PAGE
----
Rhode Island’s season ended in the Atlantic 10 semifinals on Saturday, courtesy of a 68-51 defeat at the hands of the fourth seeded St. Bonaventure Bonnies. The Rams (18-15, 11-10*) wrap the 2018-19 season winning six of their last seven contests, among them an upset of top seed VCU in the A-10 quarterfinals. The finish provides David Cox’s program a springboard heading into the offseason. Next year they’ll be expected to challenge atop the league with nearly all their firepower returning.
Not likely. The Rams showed fight late in the year to twist the season narrative positively, but finish ranked 137 in the NET Rankings and 110 in the RPI which don’t merit inclusion into the NCAA or NIT fields, respectively. That leaves the College Basketball Invitational (CBI) as the only viable alternative. It’s a pay to play type arrangement that in specific situations Atlantic 10 teams have chosen to participate in (i.e. Richmond in 2012-13). But David Cox intimated postgame that Rhode Island isn’t likely to go that route. If healthy, it can make sense for young teams to collect some additional one-and-done experience but, on balance, one aspect is controlling here — brand.
Rhode Island is one of only a handful of teams in the nation that not only reached the NCAA Tournament but advanced in both the 2017 and 2018 campaigns. This year was a reset year, but program leadership wants to preserve signaling to recruits, scheduling partners, and its own players that the goal is to be among the field of 68, and that only the NIT – and not a lower tournament – functions as an “acceptable” alternative.
So long seniors
Two seniors – Ryan Preston and Will Leviton – will be graduating and their contributions will be missed. Let’s take each one in turn.
Preston, a strongly built forward at 6-foot-7, 230 pounds, averaged 2.3 points and two rebounds per game this year, his second in Kingston. Though he experienced some trying times and played sparingly for a bulk of the year, Preston responded when called upon late – showing a sense of urgency and the character of a competitor when it mattered. Over the final five contests he averaged 15 minutes per night (double his overall season minutes per game average), along with 5.2ppg and 3.2rpg. In an overtime road win at Saint Joseph’s on March 5th, Preston tallied 12 points and six rebounds in a season high 30 minutes of action. His physicality in the post provided URI with needed depth. The communications studies major will now move on to his next chapter.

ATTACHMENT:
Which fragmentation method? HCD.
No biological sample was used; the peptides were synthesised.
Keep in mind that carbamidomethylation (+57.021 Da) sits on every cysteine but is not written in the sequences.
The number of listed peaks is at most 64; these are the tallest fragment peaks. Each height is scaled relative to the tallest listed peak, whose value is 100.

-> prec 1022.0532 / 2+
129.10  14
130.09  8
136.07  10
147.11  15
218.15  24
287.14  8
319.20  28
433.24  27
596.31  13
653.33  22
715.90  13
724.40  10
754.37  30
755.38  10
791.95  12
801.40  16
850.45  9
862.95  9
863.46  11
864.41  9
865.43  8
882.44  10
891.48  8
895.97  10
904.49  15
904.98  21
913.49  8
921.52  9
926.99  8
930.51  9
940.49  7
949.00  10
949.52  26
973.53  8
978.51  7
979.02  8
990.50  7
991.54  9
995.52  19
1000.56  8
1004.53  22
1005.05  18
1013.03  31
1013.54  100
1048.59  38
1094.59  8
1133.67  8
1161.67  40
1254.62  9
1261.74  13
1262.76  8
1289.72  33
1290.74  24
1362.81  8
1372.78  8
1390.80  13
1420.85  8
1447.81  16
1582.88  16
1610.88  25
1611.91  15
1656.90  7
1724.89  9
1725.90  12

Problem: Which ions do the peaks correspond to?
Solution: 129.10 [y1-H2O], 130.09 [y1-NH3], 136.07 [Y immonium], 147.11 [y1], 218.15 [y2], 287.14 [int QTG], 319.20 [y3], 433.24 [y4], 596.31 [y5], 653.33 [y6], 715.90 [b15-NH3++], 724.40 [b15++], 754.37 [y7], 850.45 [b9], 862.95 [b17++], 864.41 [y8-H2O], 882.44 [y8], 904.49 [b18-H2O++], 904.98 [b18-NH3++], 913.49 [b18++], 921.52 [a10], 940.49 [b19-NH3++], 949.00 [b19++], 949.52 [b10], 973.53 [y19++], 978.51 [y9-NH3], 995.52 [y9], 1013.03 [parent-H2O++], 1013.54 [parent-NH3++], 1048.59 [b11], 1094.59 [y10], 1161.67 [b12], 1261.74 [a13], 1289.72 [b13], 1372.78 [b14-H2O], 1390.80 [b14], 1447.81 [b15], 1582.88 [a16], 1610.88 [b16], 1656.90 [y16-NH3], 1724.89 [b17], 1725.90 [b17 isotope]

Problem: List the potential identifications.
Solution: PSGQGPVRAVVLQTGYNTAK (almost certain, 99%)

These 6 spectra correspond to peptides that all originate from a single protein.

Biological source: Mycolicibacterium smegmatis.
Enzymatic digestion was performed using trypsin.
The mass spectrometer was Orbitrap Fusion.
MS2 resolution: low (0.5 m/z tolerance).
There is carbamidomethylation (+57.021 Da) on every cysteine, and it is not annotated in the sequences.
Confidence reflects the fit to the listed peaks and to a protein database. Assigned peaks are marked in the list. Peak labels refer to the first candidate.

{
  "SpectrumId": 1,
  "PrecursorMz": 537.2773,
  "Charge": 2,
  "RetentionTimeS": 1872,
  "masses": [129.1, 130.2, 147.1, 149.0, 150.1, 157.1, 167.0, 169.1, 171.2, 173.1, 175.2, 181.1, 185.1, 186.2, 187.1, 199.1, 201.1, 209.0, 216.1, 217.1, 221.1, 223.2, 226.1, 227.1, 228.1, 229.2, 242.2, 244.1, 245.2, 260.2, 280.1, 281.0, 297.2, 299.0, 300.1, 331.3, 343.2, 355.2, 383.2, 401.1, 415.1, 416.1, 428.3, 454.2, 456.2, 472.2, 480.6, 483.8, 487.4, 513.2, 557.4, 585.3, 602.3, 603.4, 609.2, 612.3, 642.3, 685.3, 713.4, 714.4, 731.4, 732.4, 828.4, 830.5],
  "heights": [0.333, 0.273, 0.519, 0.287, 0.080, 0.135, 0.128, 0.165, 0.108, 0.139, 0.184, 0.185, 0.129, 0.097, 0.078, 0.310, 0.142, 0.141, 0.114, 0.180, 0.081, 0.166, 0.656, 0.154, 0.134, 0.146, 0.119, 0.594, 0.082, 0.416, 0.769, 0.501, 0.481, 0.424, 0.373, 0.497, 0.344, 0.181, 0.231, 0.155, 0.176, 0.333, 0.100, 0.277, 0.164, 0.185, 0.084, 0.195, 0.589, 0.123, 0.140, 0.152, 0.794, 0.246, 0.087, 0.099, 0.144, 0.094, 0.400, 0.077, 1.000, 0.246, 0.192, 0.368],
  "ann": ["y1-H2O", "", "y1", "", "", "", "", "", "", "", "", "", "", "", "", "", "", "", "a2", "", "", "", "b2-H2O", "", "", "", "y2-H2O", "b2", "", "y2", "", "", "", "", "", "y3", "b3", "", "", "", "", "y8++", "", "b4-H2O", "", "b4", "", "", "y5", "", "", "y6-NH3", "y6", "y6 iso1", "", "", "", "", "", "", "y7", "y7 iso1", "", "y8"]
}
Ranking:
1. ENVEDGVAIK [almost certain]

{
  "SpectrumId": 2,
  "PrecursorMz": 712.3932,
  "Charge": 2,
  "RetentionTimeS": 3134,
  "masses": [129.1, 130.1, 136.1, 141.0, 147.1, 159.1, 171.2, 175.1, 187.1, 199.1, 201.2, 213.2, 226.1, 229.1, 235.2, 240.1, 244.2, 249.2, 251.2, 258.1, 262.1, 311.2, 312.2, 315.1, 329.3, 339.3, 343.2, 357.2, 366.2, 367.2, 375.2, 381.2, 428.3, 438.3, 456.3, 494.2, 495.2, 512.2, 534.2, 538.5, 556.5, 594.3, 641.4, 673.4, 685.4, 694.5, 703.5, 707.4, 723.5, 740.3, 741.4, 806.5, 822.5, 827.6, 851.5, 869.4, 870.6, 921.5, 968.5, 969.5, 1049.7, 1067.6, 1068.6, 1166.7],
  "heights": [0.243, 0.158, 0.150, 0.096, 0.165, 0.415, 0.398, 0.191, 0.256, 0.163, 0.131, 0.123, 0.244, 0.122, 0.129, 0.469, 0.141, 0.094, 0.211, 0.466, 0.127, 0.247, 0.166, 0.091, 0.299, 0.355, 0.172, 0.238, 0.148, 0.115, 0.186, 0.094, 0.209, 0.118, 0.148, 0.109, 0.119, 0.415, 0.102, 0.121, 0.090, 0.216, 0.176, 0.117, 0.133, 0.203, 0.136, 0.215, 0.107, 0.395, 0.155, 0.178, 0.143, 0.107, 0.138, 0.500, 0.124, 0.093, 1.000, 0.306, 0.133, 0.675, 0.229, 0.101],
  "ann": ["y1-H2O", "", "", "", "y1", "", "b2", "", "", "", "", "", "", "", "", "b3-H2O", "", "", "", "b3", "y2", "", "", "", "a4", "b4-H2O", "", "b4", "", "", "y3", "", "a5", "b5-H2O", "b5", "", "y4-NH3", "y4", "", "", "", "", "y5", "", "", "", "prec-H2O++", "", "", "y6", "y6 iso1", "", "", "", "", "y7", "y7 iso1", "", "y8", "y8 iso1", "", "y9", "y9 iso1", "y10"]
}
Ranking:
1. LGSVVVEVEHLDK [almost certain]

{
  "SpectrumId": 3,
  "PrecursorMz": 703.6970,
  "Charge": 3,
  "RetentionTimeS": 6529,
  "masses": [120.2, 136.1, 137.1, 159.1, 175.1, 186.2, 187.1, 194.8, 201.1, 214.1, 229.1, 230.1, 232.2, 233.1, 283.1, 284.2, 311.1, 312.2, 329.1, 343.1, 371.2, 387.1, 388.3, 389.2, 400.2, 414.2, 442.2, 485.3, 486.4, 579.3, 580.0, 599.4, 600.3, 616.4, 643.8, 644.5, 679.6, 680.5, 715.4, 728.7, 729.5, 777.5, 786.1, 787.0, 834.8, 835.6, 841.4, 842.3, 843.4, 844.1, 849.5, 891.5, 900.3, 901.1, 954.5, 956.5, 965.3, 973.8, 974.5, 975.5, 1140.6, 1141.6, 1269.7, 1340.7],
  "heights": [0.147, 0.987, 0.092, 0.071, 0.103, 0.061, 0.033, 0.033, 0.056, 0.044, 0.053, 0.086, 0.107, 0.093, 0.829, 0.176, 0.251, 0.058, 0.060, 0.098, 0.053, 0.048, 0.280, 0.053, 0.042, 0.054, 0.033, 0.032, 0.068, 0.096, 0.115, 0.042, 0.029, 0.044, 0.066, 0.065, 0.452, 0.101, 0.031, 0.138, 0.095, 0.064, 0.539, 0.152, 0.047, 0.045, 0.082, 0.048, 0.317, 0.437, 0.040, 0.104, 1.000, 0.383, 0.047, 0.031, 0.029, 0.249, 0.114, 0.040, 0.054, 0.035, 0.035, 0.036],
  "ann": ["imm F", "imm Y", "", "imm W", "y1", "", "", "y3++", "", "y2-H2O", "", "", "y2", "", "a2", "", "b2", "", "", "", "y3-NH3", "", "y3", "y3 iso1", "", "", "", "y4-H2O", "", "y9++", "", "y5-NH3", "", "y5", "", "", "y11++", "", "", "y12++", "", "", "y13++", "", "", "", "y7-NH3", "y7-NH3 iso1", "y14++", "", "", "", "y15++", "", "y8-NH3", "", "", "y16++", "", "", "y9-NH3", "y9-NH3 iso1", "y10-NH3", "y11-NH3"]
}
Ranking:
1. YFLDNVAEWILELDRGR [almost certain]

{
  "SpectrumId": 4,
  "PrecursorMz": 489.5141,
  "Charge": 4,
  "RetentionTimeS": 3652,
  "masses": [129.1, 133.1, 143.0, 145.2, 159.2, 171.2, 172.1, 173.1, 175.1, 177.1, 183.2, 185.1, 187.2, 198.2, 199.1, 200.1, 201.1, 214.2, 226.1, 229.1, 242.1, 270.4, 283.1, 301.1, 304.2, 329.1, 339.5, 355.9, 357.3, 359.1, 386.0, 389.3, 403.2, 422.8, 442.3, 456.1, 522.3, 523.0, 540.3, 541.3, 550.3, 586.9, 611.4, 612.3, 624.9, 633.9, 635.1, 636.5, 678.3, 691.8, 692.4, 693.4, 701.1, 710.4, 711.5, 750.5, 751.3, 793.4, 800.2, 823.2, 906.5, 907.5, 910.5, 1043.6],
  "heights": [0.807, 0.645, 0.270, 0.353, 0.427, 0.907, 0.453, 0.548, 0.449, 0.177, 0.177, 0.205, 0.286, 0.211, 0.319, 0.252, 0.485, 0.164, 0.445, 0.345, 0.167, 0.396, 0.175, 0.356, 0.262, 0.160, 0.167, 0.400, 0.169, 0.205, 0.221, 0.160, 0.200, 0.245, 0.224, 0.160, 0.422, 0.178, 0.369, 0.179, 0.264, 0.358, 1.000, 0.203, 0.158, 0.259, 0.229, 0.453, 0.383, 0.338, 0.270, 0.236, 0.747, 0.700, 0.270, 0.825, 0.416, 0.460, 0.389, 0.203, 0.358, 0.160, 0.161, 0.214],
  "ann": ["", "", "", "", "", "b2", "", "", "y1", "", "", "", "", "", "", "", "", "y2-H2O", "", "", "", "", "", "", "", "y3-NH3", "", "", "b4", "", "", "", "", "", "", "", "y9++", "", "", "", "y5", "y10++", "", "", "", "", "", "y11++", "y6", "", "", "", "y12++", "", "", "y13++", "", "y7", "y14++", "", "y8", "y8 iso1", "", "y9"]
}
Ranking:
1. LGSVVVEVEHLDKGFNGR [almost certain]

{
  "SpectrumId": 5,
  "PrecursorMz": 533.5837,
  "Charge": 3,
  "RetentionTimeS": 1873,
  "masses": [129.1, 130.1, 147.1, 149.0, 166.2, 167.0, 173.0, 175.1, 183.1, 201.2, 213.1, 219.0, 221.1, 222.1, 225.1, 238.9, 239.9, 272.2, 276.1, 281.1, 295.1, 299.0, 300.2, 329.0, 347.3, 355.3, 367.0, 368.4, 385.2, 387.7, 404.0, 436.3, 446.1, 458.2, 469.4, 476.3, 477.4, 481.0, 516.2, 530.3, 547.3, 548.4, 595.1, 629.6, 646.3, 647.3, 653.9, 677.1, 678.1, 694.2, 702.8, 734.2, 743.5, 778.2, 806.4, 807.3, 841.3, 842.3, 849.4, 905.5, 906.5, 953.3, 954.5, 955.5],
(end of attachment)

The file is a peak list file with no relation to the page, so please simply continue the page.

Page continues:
Will Leviton giving the fans what they want, and the fans giving him a whole lot of love in return!!! pic.twitter.com/6jDVFKsSNk
— Rhody MBB (@RhodyMBB) March 9, 2019
Leviton, a walk-on turned scholarship player from Providence, Rhode Island, will be remembered more for his spirit than numbers — and that is the ultimate compliment. In fact, his impact will leave a void next year that’s much larger than his 5-8, 150 pound frame. Leviton’s insane dance moves, infectious smile, and galvanizing attitude are qualities which proved indispensable to this year’s team. On the heels of back-to-back NCAA Tournament appearances, this year brought pressure upon the program’s rookie head coach, his staff, and its players. It was a weight that seemed significant at times, manifesting itself in the faces of many. Leviton, however, always kept perspective. He’d pick his teammates up when needed, literally and figuratively, and brought a joy to the huddle that was desperately needed. His servant leadership mentality and unwavering positivity will be greatly missed.
The season in one word
Enigmatic; not surprising, given the loss of five players now all playing professionally in one capacity or another and the transition to a new head coach. The early portion of the season was uneven as expected, followed by a swoon, and then trumped by a resolve-driven rally to claim a .500-plus record, a third straight A-10 Tournament semifinal or better appearance, and some momentum heading into 2019-20. Now it’s about player development, particularly from the freshmen who showed flashes but must work on their bodies, minds, and skill sets to see “jump-growth” that will propel them and the program moving forward. Next year the Rams will be lead by seniors Jeff Dowtin and Cyril Langevine, along with junior Fatts Russell, but how the now rising-sophomores develop is going to determine the more longer term trajectory of Rhode Island basketball.
— Rhody MBB (@RhodyMBB) March 16, 2019
Not in a vacuum
There’s still plenty of basketball to be played this year — including the A-10 Tournament Championship between St. Bonaventure and Saint Louis (yes, you’re supposed to abbreviate the “St.” in Bonaventure but spell it out for the Billikens; don’t ask me why) but peeking ahead to 2019-20 the Rams will return 96% of their scoring, 94% of their rebounding, and 99% of their assists. They’ll also add 6-7 Georgetown transfer Antwan Walker and a three man freshman class.
But if you remember nothing else from this weekend, remember, as raw as it may be, the names Kyle Lofton, Osun Osunniyi, and Dom Welch.
Remember they’re all just freshmen too, and while they won’t be flanked by Courtney Stockard and LaDarien Griffin next year who graduate, they are exemplary of the type of talent returning across the league.
Everyone on VCU except Michael Gilmore (7 mins per game) and Xavier Jackson (1.5 minutes per game) returns; Davidson’s entire starting five is back for Bob McKillop — including A-10 POY Jon Axel Gudmundsson; and at Dayton will be familiar faces Obi Toppin, Jalen Crutcher and Co. — you get the point.
The league’s young talent is all maturing, developing, and gaining invaluable experience on parallel paths. URI will be in the thick of things, but understand how the Rams fit in the A-10 ecosystem as a whole, not in a vacuum. It’s going to be a grind.